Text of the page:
This section is from "The Horticulturist, And Journal Of Rural Art And Rural Taste", by P. Barry, A. J. Downing, J. Jay Smith, Peter B. Mead, F. W. Woodward, Henry T. Williams. Also available from Amazon: Horticulturist and Journal of Rural Art and Rural Taste.
To Elsie - The interest you have taken in my case, which you persis in thinking unfortunate, has laid me under great obligations. The inquirer after happiness often meets with unexpected rebuffs; his schemes result in unlooked-for disappointments and vexation That you, who appear from your own account so eminently calculated to be happy, and to make all around you cheerful and comfortable, with talents that I ought to envy, should be diecon tented with your lot, and desire a change, is a great surprise, and I must, before I finally consent to risk the even tranquility of your and "husband's" course of life, enlivened as it is by the great alleviator of our lives, hopet which to me is alas! lost, point out where you, as well as myself, may expect to be disappointed. You do possess, I have not the least doubt, all those qualifications you claim, and I cannot but congratulate the man who has gained so great a prize Would it- not be rather cruel to take you from the wild flowers and shut you up in heated and fostered by a long course of habitual indulgence, in which I have described myself as only "too happy," while yon, with more natural pursuits, aeem to be desirous of trying for something unpossessed! Was my first complaint which so affected your sympathies anything but a description of enjoyment! Because I so much delighted in my garden and flowers, and fruits, and preferred their society to the intrusion of inquisitive and often ignorant idlers, was I describing a form of discontent which materially differed from yours I had taken the virus from Downing and others, who had taught me that I was to embellish home to make it the most delightful place on earth to me and mine; had succeeded, and only found that there was something still wanting to make a paradise.
Is my experience different from that of the whole human race, who discovered long since that earth cannot afford perfect felicity? Would you banish me from what has cost me mentally and bodily so much to accomplish? - take me from the possession of objects of art acquired by toilsome travel to the seats of science and the collected treasures of centuries You would, I believe, from your earnestness, do this. Let us remember before we barter, how niauy have failed in changing; how happiness flies like a shadow; how important is example. Would it think you, conduce to the pleasure and contentment of those very lovely children to go back to the west after the indigencies you promise them ? Would you, for example, educate bem for two years in all the luxuries, and then expect them to give them up \ During your sojourn among my collected comforts your fortune will not improve, and I presume, perfect as you have made those scions of yours, they are human. I would not have you suppose I do not think them very uncommon specimens indeed, nor do I think they would gape at my pictures or "bijouterie" more than any well regulated children or grandchildren of my own; (I am not an ascetic bachelor, I assure you,) but alas! in erecting my habitation and surroundings, I actually forgot there were such troublesome creatures as children at all, and I must, if we come to terms, ask liberty to turn a key on a few rooms furnished only for grown people.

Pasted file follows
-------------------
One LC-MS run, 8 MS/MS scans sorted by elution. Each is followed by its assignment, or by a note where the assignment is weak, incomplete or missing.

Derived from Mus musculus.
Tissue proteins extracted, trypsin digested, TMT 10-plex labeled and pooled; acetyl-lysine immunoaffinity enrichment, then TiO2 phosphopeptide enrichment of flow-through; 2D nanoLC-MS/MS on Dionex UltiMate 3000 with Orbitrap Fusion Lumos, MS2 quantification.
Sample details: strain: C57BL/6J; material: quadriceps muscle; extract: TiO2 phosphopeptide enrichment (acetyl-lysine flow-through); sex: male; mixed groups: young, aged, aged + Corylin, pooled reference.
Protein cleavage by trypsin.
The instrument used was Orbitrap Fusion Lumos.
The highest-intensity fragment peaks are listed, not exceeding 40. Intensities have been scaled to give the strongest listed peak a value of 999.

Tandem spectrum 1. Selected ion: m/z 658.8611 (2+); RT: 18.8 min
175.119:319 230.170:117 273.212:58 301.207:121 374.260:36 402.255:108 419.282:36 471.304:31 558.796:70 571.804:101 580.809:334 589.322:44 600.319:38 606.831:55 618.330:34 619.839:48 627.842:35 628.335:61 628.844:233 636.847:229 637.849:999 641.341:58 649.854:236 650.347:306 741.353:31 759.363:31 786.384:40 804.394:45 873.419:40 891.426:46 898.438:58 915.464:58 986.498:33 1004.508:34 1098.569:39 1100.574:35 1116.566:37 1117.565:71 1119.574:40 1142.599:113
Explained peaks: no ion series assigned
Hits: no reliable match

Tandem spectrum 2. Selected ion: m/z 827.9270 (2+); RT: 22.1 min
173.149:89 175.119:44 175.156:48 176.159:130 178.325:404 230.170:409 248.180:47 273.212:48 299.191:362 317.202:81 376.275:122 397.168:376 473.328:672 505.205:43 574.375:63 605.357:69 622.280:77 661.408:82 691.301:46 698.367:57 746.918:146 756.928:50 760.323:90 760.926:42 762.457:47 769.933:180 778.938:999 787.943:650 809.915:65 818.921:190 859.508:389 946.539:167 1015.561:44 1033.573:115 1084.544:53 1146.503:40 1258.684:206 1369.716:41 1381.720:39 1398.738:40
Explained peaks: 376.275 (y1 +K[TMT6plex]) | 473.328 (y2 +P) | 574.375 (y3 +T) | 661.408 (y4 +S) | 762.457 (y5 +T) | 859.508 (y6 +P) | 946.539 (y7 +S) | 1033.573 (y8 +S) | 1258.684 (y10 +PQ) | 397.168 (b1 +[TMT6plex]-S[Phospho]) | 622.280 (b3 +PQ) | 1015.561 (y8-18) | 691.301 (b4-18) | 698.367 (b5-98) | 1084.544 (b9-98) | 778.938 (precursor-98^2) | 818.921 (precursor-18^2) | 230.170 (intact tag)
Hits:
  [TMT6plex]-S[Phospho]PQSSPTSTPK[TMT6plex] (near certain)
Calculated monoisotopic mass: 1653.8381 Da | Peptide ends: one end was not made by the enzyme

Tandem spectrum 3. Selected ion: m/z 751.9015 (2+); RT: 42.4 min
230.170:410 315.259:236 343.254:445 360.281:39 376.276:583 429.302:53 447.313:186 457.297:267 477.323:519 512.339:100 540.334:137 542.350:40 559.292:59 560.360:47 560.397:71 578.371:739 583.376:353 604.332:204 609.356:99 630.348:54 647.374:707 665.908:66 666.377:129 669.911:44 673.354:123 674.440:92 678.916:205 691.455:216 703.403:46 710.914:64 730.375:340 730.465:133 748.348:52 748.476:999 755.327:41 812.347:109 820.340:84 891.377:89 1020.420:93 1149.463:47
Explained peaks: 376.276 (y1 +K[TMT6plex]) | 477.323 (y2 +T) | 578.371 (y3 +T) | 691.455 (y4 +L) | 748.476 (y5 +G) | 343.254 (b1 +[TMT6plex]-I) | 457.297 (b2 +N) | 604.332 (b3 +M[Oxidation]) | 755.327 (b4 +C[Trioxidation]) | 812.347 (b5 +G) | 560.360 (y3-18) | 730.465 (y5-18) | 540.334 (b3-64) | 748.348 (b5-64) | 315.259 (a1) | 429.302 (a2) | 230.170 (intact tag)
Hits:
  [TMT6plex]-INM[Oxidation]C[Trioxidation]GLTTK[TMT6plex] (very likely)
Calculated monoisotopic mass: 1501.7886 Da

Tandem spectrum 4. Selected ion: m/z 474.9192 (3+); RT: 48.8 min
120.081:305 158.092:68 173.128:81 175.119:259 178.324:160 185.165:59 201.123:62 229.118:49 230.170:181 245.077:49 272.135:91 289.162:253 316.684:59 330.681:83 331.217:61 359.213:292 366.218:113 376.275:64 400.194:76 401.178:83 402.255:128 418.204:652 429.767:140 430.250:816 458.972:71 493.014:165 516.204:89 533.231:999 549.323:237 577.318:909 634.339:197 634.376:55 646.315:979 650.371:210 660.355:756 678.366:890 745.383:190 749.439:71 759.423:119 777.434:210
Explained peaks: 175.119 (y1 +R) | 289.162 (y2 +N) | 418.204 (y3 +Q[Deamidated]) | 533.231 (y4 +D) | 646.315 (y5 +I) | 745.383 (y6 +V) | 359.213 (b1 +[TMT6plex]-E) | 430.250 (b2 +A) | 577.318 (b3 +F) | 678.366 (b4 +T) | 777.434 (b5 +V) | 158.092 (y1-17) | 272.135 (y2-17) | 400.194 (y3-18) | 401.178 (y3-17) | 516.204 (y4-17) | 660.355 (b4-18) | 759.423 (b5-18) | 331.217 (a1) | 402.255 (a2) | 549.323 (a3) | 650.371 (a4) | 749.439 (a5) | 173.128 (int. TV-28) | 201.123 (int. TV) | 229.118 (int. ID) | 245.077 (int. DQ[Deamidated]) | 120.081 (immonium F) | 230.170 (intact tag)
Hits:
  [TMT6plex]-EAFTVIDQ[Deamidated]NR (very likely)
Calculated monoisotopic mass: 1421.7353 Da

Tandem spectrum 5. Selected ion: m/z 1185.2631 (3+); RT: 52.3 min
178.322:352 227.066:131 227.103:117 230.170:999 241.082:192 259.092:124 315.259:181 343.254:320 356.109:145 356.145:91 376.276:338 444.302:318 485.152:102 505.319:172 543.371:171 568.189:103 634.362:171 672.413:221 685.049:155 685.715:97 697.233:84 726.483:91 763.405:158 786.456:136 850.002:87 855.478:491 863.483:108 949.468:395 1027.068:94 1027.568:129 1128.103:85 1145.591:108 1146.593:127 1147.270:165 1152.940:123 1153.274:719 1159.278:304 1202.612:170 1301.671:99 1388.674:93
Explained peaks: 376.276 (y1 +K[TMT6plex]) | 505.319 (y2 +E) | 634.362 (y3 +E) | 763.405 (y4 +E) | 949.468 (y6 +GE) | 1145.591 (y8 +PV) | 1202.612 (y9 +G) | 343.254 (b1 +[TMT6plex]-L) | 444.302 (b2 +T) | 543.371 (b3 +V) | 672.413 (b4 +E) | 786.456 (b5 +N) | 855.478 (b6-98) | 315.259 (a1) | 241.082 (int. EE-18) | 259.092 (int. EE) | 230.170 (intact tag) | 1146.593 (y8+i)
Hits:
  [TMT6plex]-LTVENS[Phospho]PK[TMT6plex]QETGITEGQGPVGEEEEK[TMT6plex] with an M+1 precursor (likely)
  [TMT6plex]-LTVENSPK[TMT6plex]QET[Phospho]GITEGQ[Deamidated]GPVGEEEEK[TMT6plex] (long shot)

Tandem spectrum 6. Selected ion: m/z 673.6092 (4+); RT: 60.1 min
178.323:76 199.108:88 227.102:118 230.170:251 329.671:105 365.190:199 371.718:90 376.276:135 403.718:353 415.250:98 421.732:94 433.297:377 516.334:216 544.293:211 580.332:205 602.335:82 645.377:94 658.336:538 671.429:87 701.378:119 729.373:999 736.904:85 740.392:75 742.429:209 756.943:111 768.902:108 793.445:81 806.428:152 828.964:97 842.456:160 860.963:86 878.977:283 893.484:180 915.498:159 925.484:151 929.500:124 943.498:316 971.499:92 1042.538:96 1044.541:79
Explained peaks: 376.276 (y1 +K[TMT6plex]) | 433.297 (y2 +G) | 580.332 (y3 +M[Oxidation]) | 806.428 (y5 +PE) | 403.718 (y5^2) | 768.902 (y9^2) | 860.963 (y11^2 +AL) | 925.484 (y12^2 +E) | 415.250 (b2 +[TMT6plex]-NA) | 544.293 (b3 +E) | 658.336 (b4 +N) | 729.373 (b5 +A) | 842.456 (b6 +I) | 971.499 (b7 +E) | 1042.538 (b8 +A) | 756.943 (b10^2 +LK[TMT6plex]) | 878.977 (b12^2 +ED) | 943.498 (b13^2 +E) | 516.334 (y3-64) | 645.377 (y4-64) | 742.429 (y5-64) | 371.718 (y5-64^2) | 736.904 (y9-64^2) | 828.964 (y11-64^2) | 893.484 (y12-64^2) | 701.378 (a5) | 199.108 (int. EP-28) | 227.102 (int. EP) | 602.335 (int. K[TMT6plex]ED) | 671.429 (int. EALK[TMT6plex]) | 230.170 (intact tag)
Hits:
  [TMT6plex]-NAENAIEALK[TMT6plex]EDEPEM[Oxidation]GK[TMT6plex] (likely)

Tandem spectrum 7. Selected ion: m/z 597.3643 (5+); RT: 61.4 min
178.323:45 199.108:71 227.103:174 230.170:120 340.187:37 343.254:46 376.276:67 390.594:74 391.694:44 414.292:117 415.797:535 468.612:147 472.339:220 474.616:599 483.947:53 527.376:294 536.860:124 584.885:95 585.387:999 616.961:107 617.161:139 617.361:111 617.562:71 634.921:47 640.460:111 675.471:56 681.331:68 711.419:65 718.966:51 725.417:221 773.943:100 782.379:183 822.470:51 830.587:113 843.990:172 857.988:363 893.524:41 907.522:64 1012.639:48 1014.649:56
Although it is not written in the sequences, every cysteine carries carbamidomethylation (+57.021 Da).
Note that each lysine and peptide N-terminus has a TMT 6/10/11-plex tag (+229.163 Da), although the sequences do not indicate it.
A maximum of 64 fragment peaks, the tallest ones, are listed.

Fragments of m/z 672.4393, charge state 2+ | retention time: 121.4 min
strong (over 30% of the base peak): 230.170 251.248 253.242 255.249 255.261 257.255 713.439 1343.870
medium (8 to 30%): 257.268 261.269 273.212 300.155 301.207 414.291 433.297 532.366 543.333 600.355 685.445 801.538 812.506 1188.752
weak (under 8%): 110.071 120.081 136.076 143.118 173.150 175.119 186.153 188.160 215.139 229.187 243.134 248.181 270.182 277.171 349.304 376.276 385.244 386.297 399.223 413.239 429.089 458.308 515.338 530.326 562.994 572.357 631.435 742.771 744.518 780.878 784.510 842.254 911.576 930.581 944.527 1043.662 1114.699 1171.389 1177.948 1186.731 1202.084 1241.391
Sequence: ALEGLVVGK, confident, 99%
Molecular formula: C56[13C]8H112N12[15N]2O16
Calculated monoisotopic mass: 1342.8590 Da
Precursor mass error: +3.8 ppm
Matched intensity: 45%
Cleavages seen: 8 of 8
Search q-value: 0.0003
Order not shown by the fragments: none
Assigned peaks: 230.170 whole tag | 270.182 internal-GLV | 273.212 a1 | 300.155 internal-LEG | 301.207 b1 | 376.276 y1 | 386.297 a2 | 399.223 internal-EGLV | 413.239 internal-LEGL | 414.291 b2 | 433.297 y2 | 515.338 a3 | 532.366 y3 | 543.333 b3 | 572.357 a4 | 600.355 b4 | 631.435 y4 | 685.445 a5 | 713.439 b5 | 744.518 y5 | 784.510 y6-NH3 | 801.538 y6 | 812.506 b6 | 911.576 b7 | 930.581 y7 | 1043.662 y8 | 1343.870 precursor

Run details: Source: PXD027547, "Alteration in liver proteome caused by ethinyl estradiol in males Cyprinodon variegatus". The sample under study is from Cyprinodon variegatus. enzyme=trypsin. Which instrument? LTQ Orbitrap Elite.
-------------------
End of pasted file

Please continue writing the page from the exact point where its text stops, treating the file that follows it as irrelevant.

There are, too, a few of the floors covered with materials to which I should rather prefer that no person who greased my harness 1 should have constant access. I will not here provoke you by hinting that books of prints and water-color drawings should be handled with cleanish fingers. You might certainly wash them, but grease is a sticky substance, and sometimes gets under the nails! We must make some arrangement by which the stable duty you impose on yourself may be dispensed with. I assure you there will be little time found for such occupations, if you perform all that will fall to your lot Why, "Mrs. ATTICUS" has never found time to do more than hint a gentle complaint that the seats of the family carnage are not entirely free from dust! I shall not point out her duties, but none of them, I am sure, your neat habits will allow you to intermit. You certainly would not be less nice, and as you will have full occupation in-doors, this forms another argument why I think we had better shut up a few of the rooms, and perhaps the picture gallery, in my "proposed" absence.
I had written thus far when I found both my feet were beginning to swell with the gout; I am now in extreme agony, and if your husband will really relieve me, and that very shortly, from it (it would be better to let him see the state of my biggest toe! before he consents), I shall be yours, ATTICUS.